Tuesday, 5 December 2017

Accidentally cancelling Brexit?

Unsurprisingly, the Brexit fanatics are taking their ire out on the Republic of Ireland over the issue of a border across the island.  For those who have never really understood, let alone accepted, the idea that the Republic is an independent state rather than still part of, or a vassal to, the UK, this is only to be expected.  It overlooks the fact, however, that there is a sense in which what is being presented as an ‘Irish problem’ is only the specific and obvious example of what is in fact a generic issue.  That issue is, as Ian Dunt puts it here, that a divergence of regulatory regimes means that “you need to check that goods and services are of the required regulatory standard, that the correct tariffs have been paid and that products originated where they say they have”.  It only looks like a specific ‘Irish’ problem because it’s only in Ireland that there is a land border between the EU and the UK.
The solution proposed by May, guaranteeing no regulatory divergence between the North and the Republic, is a neat solution to the specific, but it does nothing to resolve the generic.  It merely shifts the issue from a line drawn across an island to a line drawn in the sea – it is the Brexiteers’ desire to opt out of the EU regulatory regime which causes the problem, not the Irish Government.  The only thing surprising about the opposition of the DUP to anything which effectively puts the North outside the UK regulatory regime – which is the apparently inevitable consequence of what the proposed agreement said – is that it did, indeed, seem to come as a surprise to May.
The call from Scotland, Wales and London to be given the same deal as Northern Ireland makes eminent sense politically.  As Nicola Sturgeon put it, “If one part of UK can retain regulatory alignment with EU and effectively stay in the single market (which is the right solution for Northern Ireland) there is surely no good practical reason why others can’t.”  Whilst I wholly agree with the sentiment, I don’t agree with the bit about there being ‘no good practical reason’.  For the reasons referred to above, putting Wales or Scotland in a different regulatory regime from that operating in England requires borders between those countries; and doing the same for London requires a border around that city.  Theresa May – or any other UK Prime Minister – is not going to ‘solve’ the problem of the Irish border by creating three new borders within the island of Great Britain.
There was one phrase in the proposed agreement which has received scant attention, and that was that the continued regulatory alignment would happen only "in the absence of agreed solutions".  I’m sure that May thought that would be enough of a fudge to be able to move on to the next phase, during which she and her team still fondly believe that they can negotiate a deal which gives the UK all the advantages of, and access to, the single market without being a member.  If they could pull that off, then of course the deal that she almost agreed to yesterday would become irrelevant; there would be no need for a border at all.  It would probably signal the end of the single market and possibly the EU itself (why would anyone want to remain a member if they can get as good a deal outside?) and for that reason alone it won’t happen.
There is, though, one other way in which May could honour the agreement she so nearly made yesterday, and that is to retain regulatory alignment with the EU for the whole of the UK – to remain a member of the single market and the customs union, cancelling Brexit "in all but name".  Did she effectively, albeit accidentally, come close to committing to that yesterday?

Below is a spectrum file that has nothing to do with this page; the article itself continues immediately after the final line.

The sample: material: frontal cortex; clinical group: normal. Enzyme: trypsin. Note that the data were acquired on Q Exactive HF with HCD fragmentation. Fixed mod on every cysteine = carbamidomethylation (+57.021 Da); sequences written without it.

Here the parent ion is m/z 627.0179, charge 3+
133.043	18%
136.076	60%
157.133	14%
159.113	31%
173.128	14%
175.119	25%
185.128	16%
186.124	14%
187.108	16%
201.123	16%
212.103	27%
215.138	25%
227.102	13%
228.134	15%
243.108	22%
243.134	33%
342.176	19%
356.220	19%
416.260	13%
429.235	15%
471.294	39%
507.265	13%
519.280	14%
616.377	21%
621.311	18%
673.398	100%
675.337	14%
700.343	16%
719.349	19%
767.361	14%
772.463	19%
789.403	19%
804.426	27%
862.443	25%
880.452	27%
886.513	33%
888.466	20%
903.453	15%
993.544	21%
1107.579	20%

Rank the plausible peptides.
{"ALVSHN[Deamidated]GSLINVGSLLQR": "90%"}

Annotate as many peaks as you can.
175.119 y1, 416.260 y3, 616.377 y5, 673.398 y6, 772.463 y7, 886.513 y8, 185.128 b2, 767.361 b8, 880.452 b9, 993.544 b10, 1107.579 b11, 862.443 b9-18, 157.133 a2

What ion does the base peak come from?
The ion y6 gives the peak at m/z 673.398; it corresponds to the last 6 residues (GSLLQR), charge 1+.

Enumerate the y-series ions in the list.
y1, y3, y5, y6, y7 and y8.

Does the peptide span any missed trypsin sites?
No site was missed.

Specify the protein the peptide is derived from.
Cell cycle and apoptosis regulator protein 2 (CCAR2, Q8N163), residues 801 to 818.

Jonathan said...

As a lawyer, one of the most vivid and lurid spectacles you experience is the total collapse, failure and demolition of one side of the argument. It has a Gothic fascination about it, like the fall of the House of Usher or Dracula disintegrating when Van Helsing throws open the curtains to let in sunlight. It has happened to me and my case, and I have watched it happen to my opponents as well.
Truly spectacular is the case that dies from its own flaws, contradictions, non-sequiturs and folly. The flames take hold, the timbers creak and crash as if by magic. It dies, it is not killed. It is Gotterdammerung. There was no outside Agency.
So with Brexit.
The £350m, dismissing the best trading bloc in the world (500m people, a civilised and enlightened system), the notion that a USA led by Trump would give us more valuable deals, and now the claim that the UK needed to and would get back control of its borders.
Despite this, we cannot just sit back and watch the flames consume May, Farage and the rest. We must look after Wales. Somebody must
- remind Welsh farmers (and the rest of the Welsh) that farmers need the EU
- do much much better when EU money comes to be spent in the Valleys
- blow the UKIP arguments away.
Labour cannot do these things. The existing Plaid leaders bleat and wring their hands but do no better than Labour.
Wales will get a General Election or Second Referendum on the terms of Brexit and must finish Brexit off. But who will fight this fight? And then rebuild Wales on the smouldering ruins of Brexit?

Anonymous said...

After the BREXIT vote we were told that we would now control our borders.That people had voted to control immigration.Now we hear that the objective is to have a border in Northern Ireland that is frictionless and there will be no border controls. It is clear that the leaders of the leave campaign had a ragtag of arguments that had no coherence. We are now living with the consequence of a referendum that both sides thought would result in us remaining and the consequences of a leave vote were notvexplored in any detail.